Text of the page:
Patti Smith at Apostel-Paulus-Kirche, Berlin
By Sascha Krieger
Patti Smith, poet, singer, songwriter, artist, feminist and punk rock icon, is now 67 years old and at an age in which losses have become more and more frequent. Accordingly, her „evening of words and music“ at a Berlin church is a mixture of musical mass and remembrance service for all those friends and mentors that have passed on. Smith, long gray hair, covered with a black wool hat. opens the night with a text from William S. Burroughs who would have celebrated his hundredth birthday a few days ago, and a son by Neil Young, one of the dead and one of the living. Her few readings will be of Burroughs and from her own book „Just Kids“, chronicling her friendship with the late photographer Robert Mapplethorpe whose cover picture of Smith’s first album established her as an icon and established an influential androgynous look that would challenge gender roles in the mid-1970s. Spontaneously, she adds a passage about two people who would feature in Lou Reed’s „Walk on the Wild Side“. She attempts (and fails twice) at covering Reed’s „How Do You Think It Feels“ from his „Berlin“ album, other dedications include Philip Seymour Hoffman and Christoph Schlingensief and Michael Stipe.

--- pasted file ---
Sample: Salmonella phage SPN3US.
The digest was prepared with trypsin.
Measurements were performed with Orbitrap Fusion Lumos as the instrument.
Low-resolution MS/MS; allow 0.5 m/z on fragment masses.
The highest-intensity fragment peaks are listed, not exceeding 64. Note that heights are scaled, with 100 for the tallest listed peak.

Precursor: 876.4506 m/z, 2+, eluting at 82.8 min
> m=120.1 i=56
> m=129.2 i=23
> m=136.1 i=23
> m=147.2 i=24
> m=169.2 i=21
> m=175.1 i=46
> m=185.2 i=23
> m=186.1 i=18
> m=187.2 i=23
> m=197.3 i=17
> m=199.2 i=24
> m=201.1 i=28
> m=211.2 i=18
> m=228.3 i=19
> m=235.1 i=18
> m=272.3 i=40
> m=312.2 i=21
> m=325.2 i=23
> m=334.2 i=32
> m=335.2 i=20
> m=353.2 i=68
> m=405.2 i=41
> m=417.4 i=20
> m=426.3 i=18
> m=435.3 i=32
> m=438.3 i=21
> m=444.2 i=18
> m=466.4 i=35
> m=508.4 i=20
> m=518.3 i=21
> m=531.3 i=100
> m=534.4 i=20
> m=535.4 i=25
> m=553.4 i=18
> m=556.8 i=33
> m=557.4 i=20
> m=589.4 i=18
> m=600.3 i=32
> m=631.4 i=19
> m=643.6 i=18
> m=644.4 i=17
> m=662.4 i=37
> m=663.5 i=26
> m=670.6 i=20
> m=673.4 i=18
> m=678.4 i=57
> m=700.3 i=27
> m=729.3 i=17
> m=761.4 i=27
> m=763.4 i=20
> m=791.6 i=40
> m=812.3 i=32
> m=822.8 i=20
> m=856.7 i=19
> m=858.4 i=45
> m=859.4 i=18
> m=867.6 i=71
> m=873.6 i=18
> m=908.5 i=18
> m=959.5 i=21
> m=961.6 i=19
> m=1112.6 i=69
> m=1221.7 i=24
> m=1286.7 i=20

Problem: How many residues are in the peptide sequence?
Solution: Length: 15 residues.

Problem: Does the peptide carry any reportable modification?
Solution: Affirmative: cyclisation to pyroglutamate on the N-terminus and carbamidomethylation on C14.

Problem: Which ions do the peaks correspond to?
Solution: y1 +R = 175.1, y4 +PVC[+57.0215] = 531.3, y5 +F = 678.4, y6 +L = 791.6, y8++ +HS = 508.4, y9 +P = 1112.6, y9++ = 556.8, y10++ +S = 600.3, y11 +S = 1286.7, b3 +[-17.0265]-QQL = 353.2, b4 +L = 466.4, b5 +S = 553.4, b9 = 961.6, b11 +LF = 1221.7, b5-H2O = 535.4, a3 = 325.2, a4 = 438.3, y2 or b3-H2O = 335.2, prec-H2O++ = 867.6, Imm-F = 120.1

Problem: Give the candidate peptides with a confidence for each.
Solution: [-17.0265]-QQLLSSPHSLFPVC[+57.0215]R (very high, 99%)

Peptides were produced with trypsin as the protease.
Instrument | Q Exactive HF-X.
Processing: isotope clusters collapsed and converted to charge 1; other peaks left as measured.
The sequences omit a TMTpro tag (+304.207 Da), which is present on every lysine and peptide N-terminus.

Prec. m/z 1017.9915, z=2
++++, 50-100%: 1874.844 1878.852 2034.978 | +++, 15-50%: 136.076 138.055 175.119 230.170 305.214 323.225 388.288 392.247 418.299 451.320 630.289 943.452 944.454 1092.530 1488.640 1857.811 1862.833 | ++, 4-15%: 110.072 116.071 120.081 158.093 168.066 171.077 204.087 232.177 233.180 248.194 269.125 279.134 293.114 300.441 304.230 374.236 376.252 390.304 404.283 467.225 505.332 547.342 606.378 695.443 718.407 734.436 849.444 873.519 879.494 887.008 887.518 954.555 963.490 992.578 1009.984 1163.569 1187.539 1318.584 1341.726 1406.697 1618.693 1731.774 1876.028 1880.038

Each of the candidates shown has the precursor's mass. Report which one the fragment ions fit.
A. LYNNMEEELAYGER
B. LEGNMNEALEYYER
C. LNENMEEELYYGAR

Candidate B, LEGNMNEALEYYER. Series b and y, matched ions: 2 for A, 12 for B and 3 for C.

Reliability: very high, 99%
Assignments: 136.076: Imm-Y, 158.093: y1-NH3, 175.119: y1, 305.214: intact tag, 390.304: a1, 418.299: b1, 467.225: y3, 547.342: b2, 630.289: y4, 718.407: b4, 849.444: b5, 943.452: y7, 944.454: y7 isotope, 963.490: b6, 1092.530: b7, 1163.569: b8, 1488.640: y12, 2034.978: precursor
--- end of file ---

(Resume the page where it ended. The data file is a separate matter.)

The living and the dead, the present and the past, the here (Berlin) and there (her native New York) all become one in an intense as well as loose, a thoughtful as well as joyous occasion that touches and entertains and goes straight to heart, ears and legs. A rock’n roll mass and a celebration of life. Accompanied by long-time bass player Tony Shanahan, her son Jackson Smith and a guest drummer, Smith delivers a loose and enthusiastic performance that pays tribute to the past through the presence of her music. The focus is strongly on her early period with „Horses“ featuring the character Johnny she borrowed from Burroughs, „Redondo Beach“, „Pissing in a River“ or the rare „Birdland“, intense, brooding songs, dense, energetic performances. The past is present as in the floating „Beneath the Southern Cross“ she dedicates to Hoffman but mostly she celebrates rock’n roll, particularly in the final series of her biggest hit „Because the Night“, the medley of „Horses“ and „Gloria“, the newer wild „Banga“ and her activism anthem „People Have the Power“. Unlike her last Berlin show, the political preaching is much subdued, this is a much more personal affair, an intimate gathering which sees Smith smiling, joking, laughing. In the end she recruits a guest guitarist from the audience. Music is sharing and there is much sharing going on on this memorable night in the church of poetry and rock’n roll.